_{0} = 1 and δ = 0.5. A linear superposition of FB modes belonging to band 1, launched with the maximum transverse velocity (Fig. 3(b)), LZ-tunnels to band 2 as it travels through the accelerated region (Fig. 3(c), dotted line). Clearly, the angle of propagation increases beyond the maximum dictated by band 1 (Fig. 3(b)–(c)), unambiguously witnessing an LZ tunneling.

## 4. Experimental results

Samples with Λ = 4*μ*m and *d* = 6*μ*m were designed and realized with the nematic PCB (5CB). [21] We employed two incoherent laser beams of λ = 1.064*μ*m and acquired images of the light scattered from the (*y*,*z*) plane with a microscope and a high resolution CCD camera. The pump was mechanically modulated and the CCD synchronized in order to acquire images of the (cw) probe only when *I*_{pump}
= 0. The response of NLC is slow enough to permit the use of a standard chopper to implement this temporal separation. To characterize the nonlinear response, we performed a first series of experiments injecting just the probe in a single channel of the array. As its power was raised from *P*_{probe}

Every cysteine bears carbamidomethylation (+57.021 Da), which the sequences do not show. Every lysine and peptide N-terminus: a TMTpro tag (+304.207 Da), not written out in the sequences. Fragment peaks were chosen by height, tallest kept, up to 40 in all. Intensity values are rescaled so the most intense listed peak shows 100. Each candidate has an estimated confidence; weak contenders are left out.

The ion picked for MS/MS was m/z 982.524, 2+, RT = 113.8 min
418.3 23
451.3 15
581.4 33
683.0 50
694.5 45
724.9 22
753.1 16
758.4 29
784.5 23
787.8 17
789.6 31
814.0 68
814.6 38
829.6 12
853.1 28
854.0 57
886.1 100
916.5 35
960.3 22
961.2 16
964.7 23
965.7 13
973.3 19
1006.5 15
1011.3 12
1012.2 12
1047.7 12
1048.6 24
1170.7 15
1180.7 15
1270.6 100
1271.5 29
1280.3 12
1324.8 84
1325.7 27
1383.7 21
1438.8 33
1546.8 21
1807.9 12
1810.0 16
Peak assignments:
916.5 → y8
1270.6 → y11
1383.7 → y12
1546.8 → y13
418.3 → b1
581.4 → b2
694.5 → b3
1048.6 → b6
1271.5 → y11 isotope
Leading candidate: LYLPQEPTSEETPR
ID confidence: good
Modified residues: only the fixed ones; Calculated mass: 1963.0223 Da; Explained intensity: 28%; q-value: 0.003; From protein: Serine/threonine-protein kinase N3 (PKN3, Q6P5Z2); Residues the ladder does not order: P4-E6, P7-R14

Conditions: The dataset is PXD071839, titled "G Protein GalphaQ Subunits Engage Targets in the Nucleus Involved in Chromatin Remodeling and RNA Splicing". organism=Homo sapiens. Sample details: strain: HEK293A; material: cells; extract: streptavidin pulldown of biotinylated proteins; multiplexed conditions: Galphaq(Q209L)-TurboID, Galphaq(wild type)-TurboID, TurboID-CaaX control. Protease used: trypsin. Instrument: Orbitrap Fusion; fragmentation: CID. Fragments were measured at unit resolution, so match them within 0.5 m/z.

= 1*mW* to 6*mW*, the refractive change reduced the transverse modulation causing a wider spreading of the beam in the plane (*y*,*z*) (Fig. 4(a)–(b)), demonstrating self-defocusing due to the dominant thermal response. Landau-Zener tunneling was then implemented by launching an intense pump in order to lower the NLC refractive index and induce transition regions around the accelerated portion of the array [21]. The pump was a gaussian beam of y-waist ω
_{y}